Missouri said it would consider its options.
There's an arms race in the conference.
An arms race is definitely on in the Big 12, as men and women's teams rival the best programs in the country for the top players, and wowing these young people and their families during a recruiting visit is all part of it. You can easily hear a coach telling a recruit and his family - this will be your home for the next four or five years. Everything you need to be the best player and student is all in this building. You will practice and study, play and relax, right here in your new home. This is your house.
Yes, I'm still hearing the line from the movie, and it's true in the case of the Big 12. They are building the facilities, and the people and players are indeed coming.
Iowa State basketball player Lucca Staiger took his ball and went home. Literally.
Iowa State basketball player Lucca Staiger's decision to take his ball and go home to Germany to play professionally is unconscionable. You don't give up on your teammates in midseason. Happened at Florida, and will happen again somewhere else. Even Texas' Dogus Balbay had to sit after playing in Turkey, even though he wasn't paid. Makes you wonder why college coaches invest in foreign players who seem to have a different mind-set than some American-born players.
Kansas guard Tyshawn Taylor no longer has a Facebook account.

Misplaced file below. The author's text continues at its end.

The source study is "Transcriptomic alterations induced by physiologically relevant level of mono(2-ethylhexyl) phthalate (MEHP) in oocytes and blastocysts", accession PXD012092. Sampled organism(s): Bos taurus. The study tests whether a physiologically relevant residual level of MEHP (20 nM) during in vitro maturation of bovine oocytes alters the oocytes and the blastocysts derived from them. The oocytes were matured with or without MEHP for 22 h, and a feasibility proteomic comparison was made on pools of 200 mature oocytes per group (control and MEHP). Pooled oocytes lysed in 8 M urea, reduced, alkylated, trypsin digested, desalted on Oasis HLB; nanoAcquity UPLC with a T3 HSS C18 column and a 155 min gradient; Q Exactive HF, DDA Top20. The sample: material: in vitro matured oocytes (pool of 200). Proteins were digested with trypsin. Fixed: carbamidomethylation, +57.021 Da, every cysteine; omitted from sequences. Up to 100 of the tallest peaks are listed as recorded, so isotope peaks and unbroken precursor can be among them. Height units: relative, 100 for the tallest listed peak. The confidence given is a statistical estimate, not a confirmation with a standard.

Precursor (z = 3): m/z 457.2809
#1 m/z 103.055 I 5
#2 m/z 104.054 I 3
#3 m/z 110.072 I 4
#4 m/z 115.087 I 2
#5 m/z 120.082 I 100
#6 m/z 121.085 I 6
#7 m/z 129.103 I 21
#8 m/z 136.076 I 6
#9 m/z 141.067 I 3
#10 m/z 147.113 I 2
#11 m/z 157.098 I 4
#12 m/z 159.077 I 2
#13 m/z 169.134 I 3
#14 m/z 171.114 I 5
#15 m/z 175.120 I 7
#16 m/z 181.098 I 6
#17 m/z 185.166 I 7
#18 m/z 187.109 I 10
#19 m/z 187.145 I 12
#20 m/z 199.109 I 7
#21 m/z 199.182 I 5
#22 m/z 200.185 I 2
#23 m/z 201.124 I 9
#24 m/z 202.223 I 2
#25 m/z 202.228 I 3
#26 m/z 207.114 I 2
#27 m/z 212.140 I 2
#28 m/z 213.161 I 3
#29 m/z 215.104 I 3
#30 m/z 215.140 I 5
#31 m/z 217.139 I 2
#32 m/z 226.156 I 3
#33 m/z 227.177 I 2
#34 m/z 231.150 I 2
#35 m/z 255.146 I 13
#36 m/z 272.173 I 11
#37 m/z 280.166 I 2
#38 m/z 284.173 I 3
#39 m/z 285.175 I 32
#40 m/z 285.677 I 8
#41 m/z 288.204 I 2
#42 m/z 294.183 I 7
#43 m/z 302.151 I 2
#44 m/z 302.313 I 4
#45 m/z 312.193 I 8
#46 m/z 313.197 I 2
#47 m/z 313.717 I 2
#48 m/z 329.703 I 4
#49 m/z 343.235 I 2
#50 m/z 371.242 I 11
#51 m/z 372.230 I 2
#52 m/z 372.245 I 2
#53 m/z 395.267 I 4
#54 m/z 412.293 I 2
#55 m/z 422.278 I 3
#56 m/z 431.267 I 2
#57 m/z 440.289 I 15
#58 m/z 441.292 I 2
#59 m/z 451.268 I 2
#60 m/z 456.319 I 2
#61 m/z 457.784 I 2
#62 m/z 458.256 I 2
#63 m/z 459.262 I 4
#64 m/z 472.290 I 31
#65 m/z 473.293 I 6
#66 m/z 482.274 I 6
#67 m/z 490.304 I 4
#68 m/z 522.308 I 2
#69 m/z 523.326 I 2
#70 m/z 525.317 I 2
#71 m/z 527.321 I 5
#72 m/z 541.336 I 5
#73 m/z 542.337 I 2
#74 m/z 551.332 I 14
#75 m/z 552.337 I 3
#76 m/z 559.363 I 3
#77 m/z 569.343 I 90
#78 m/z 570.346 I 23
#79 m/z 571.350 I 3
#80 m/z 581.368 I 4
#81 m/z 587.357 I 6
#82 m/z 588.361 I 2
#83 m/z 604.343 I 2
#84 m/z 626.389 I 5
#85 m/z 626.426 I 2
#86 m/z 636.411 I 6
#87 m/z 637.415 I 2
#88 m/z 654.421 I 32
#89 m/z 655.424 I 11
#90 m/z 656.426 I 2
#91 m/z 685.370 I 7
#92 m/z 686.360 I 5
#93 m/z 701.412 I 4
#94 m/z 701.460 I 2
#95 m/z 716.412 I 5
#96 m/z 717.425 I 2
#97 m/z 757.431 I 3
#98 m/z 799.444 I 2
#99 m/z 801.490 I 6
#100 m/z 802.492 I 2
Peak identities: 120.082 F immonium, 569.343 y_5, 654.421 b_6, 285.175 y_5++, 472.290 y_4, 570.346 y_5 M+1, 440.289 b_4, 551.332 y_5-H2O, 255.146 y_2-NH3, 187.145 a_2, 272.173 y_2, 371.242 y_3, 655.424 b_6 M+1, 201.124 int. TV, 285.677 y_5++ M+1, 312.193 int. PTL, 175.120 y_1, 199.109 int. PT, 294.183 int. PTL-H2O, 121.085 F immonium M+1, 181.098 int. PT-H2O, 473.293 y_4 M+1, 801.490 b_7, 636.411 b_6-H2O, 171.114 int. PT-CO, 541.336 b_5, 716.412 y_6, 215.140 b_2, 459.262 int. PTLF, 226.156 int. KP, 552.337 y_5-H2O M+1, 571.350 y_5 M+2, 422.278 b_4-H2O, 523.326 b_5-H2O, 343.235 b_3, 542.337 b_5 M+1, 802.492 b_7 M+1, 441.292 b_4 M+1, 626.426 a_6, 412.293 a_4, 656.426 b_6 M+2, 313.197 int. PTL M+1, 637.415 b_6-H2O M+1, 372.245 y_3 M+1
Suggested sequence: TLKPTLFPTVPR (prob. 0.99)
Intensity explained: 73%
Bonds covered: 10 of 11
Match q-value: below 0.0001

"You will never ask me another question about that," Kansas University coach Bill Self said Friday during a pre-Iowa State media session in Allen Fieldhouse. "It won’t be a problem from this point forward. Ever," he added, strongly implying he has told Taylor to cease and desist all social-media postings with severe consequences if the sophomore guard disobeys orders."
Bob Stoops went out and recruited some offensive linemen.
The Sooners' offensive line is perilously thin after graduating its two most experienced players in Trent Williams and Brian Simmons.
This spring, OU has only nine scholarship offensive linemen.
It seems the Buffs may be doing some fundraising.
Over the weekend, the Denver Post reported that Denver energy magnate (and CU grad) George Solich is spearheading a group that aims to raise $50 million from 50 people.
If such a plan indeed comes to fruition -- and given Solich`s background, I wouldn`t want to bet against him -- it could be the beginning of a new era of CU athletics.
He just won't go away.
Playing college football has changed drastically over the past 20 years.
"It’s a whole different landscape than it once was, and we’ve made it that way as a society," says Watson, Nebraska's 50-year-old offensive coordinator, pointing to pervasive media coverage, big money, recruiting hyperbole, et al. "It’s football, football, football. It’s our national pastime. It generates a whole different life for these kids today. I mean, it’s a job. It’s a gigantic commitment."
A realistic Horned Frog? The Daily Skiff, TCU's daily paper, addresses ESPN.com's writer Ivan Maisel's top 10 college football programs of the 2000s.
The Horned Frogs are yet to prove anything on a national scale. When that happens, TCU deserves its spot on the list. Until then, we don't need pats on the head and, "Aww, that's cute."
Quiz time. Lane Kiffin has entertained all of us with his recruiting antics, but how easy is it to follow the NCAA rules?
Universities have compliance officers — sometimes teams of them — whose job it is to sift through the NCAA manual’s 49-page recruiting section to make perfectly clear to its coaching staff that, for example, it’s OK to attend the funeral of a recruit’s family member, but only if no recruiting occurs at the funeral.
Don't blame Lane. It runs in the family.